It’s easy to trivialise or minimise the importance of the temple to the people of Jerusalem. We often mistakenly consider it to be a large building and ignore the gigantic structure that it stood on. The whole setup was considered one of the wonders of the ancient world and bigger than 30 football pitches in size. The idea of it being removed or destroyed must have seemed impossible. Here are a few suggestions to get the wiggles out and learn though play as you launch into this lesson.

Part of the picture

Age group recommendation icon

All Ages

Any sized group icon

Any size group

Setup time required icon

No Setup time

Quiet game icon

Quiet game

Suitable for seated groups icon

Can be seated

Give each child a piece of paper with a squiggle on it. Have them complete the picture. You could also do this with a piece of jigsaw puzzle and have them verbally describe what is missing.
Link: The disciples only saw a tiny bit of the whole picture; they couldn’t imagine the temple not playing a big role.

Don’t wobble the structure

Age group recommendation icon

All Ages

Any sized group icon

Any size group

Setup time required icon

Requires setup time

Noisy game icon

Noisy game

Suitable for seated groups icon

Can be seated

Play a balance/stacking game like Jenga®, bottle balance or stacking chairs. You can make your own version of many of these games if needed.
Link: The temple was impressive, but it would fall.

Lean on me

Age group recommendation icon

All Ages

Any sized group icon

Any size group

No setup-time required icon

No Setup time

Noisy game icon

Noisy game

Space needed icon

Space needed

Have the kids get into pairs and sit back to back. Interlock arms and push against each other to stand up. They must not use their hands. Add one person to the group each time they are successful.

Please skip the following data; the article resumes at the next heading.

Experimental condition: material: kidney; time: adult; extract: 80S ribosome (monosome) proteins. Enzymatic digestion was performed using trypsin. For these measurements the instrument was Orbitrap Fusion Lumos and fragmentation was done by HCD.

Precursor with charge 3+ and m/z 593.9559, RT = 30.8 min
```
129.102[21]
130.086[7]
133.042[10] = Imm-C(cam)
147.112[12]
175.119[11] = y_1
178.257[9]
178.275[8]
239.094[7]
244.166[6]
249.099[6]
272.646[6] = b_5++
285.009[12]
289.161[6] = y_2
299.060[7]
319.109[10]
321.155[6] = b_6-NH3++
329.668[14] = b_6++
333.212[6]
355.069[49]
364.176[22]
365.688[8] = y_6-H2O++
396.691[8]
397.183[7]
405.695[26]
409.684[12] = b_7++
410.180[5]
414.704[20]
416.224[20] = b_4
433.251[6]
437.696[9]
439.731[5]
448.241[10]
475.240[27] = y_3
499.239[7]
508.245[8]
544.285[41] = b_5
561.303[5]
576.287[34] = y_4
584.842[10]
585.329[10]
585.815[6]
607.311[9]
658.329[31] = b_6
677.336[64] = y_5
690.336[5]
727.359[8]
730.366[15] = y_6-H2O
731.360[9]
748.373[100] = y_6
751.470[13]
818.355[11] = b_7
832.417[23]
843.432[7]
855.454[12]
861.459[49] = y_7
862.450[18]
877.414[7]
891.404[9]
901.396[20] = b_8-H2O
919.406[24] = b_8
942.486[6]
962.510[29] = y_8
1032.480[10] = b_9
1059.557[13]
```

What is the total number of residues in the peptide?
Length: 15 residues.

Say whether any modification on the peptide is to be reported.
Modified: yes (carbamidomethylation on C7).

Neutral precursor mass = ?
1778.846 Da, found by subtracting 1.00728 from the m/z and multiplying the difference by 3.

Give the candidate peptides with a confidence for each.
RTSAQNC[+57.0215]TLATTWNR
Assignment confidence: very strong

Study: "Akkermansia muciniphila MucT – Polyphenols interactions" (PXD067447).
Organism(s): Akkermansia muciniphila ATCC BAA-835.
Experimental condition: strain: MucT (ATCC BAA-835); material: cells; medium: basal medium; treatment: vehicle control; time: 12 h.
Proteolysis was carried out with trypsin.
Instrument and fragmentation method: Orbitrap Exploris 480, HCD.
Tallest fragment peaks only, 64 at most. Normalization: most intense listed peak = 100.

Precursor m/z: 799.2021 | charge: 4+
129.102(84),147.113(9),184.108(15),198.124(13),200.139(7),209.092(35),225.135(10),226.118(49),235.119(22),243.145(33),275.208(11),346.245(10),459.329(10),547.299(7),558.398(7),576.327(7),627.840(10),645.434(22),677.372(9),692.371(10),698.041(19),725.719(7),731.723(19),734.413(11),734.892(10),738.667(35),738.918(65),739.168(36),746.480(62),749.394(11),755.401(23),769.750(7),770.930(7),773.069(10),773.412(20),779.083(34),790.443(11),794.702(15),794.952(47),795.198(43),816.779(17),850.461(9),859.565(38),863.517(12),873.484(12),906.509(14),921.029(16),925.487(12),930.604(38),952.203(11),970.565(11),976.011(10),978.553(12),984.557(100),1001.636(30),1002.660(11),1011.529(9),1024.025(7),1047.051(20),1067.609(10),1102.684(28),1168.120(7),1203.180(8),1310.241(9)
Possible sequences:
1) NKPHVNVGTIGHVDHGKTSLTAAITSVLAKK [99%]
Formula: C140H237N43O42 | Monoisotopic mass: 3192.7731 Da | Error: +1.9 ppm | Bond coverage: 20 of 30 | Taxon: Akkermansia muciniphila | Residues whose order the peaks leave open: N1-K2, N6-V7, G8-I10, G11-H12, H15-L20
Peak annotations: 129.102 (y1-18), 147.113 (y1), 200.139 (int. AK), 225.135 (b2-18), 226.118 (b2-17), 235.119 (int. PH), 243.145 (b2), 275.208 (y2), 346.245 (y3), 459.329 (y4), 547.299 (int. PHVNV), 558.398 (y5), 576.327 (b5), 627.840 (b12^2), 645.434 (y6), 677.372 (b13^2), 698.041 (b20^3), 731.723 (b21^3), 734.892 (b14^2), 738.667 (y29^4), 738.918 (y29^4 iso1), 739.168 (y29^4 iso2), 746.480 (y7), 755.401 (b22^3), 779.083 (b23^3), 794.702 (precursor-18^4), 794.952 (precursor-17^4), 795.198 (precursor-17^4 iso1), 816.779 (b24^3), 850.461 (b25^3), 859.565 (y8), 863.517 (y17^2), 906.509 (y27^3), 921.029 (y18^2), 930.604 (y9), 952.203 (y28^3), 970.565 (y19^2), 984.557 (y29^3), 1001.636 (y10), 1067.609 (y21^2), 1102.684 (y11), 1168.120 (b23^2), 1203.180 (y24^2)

Link: God asks us to lean on him, not on the things we build in this world.
 

These are the Character resources provided for: Destruction of the Temple (Mark 13).

For each passage, there is a collectable card alongside high-quality character images and a colouring page. All other graphics are extra’s!

Click on the images below to see a larger version. Save the images by right click + ‘save image as’ (computers) OR long press + ‘save image’ (mobile).

These images are NOT copyright free.

These resources are provided for personal/classroom use only.
Use can use them for teaching, games, publicity, decorations, big screen presentations, flannelgraphs, stickers, or any other non-commercial activity in your church, school, home, or organised group.
You may not use them in products you are going to sell (both printed and digital). Nor may you upload the original images online, on websites, social media or in YouTube videos.
Any questions, please reach out to me using the contact page link at the end of the page.

Destruction of the temple craft

The destruction of the temple is a story that comes up in the lectionary and yet is over skipped. However, in a world where unimaginable things crumble, this story shows Jesus lovingly preparing his disciples to put their trust in something more solid than man-made constructions.

(more…)